Lee has since tried to diminish his pretty boy image. Lee said Gong-gil's character in The King and the Clown felt like a foot chain for him so he wanted to escape from it, stating, "After my performance in The King and the Clown, I found myself at the forefront of this 'pretty boy' trend, whether or not that was my intention. Suddenly, people were interested in me, and there was all this praise and criticism all at the same time. Everything was just so overwhelming. I felt like I was floating on air." Furthermore, Lee said "I'm not human Lee Jun Ki or actor Lee Jun Ki yet. There's still a longer way to go in the future." Lee revealed that there are times where he feels gloomy and can't find answers to his questions but he hopes to not give up his acting no matter what happens and die while acting, showing his passion and love for acting.
His next role was as a supporting character on the SBS's My Girl together with Miss Korea, Park Si Yeon, Lee Da Hae, and Lee Dong Wook. His movie, Fly, Daddy, Fly garnered much attention and media coverage among Chinese viewers. However, there is criticism that both of these have "either fallen short of expectations at the box office or cast Lee in minor roles."
Lee's popularity overseas is noted, where in the 19th Tokyo International Film Festival, he was "was enthroned as the top star". During the Shanghai International Film Festival, Lee was approached by acclaimed Chinese director Chen Kaige, who proposed that the two should make a film together in China, to which Lee responded, "I'd love to make the movie if the script is good and the character is right." In 2007, Lee filmed a joint Korea-Japan movie entitled Virgin Snow with Japanese actress Aoi Miyazaki, in which he plays a Korean exchange student. Lee expressed why he join the cast saying, "I hope this film helps improve friendly relations between the two nations." Virgin Snow was successful by placing 9th at the box office and set a record for a Korean film released in Japan.
He also starred in an action drama Time Between Dog And Wolf, his first drama ever as the lead role. From September 4 to October 5, at the 2008 Seoul Drama Festival 14th ceremony, Yahoo! Korea and Yahoo! Japan, together conducted a survey on who was the best between Korean and Japanese actors. The survey totaled 27 million online votes, and the most popular TV drama being Time Between Dog and Wolf with the total of 59.9 percent with overwhelming support from the fans. Coming in second place was KBS2 TV's Hong Gil Dong with the total of 39 percent and coming in third place was MBC's Coffee Prince with the total of 1.5 percent. The best male actor and female actress went to the main characters Lee and Nam Sang Mi.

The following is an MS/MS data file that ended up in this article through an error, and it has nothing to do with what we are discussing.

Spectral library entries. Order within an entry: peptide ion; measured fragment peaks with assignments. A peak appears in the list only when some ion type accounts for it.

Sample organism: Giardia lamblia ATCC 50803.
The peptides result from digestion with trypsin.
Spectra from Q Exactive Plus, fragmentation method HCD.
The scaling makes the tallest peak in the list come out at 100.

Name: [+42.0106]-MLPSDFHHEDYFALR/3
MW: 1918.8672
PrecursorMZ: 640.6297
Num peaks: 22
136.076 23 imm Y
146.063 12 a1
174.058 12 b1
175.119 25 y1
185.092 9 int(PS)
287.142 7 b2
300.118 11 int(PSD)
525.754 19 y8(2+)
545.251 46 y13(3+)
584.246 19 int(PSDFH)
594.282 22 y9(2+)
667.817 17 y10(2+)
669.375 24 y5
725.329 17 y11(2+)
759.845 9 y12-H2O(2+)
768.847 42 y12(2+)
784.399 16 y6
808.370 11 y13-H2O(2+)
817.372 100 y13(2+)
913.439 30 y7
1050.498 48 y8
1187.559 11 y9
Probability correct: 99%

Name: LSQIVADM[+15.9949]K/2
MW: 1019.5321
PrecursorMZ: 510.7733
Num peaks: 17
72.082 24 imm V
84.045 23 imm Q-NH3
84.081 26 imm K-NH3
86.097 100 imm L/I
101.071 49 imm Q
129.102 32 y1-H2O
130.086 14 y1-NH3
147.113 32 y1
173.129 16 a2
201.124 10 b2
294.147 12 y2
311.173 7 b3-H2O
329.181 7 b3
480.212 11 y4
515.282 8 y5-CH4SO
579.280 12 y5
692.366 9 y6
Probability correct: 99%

At the 27th Hawaii International Film Festival, it was announced that Lee would be that year's recipient of its Rising Star award. The award acknowledged the actor's work, media image, and growing star-power in the global arena. The festival, which ran through October 18-28, presented the award at "An Evening with Lee Jun-ki" on Friday, October 19. He also had a role in the Korean film May 18, about the events surrounding the Gwangju Massacre of 1980, which was given the Gold Orchid Best Feature Film for 2007. The film covers one of the most tragic events in Korean history; the repressive regime of General Chun Doo-hwan resulted in a civilian uprising in the city of Gwangju, which was subsequently crushed by government troops entering the city and firing into crowds of demonstrators. The film sold over six million tickets at the Korean box office. Recently he joined Hong Kong EEG, making his entry into the Chinese market.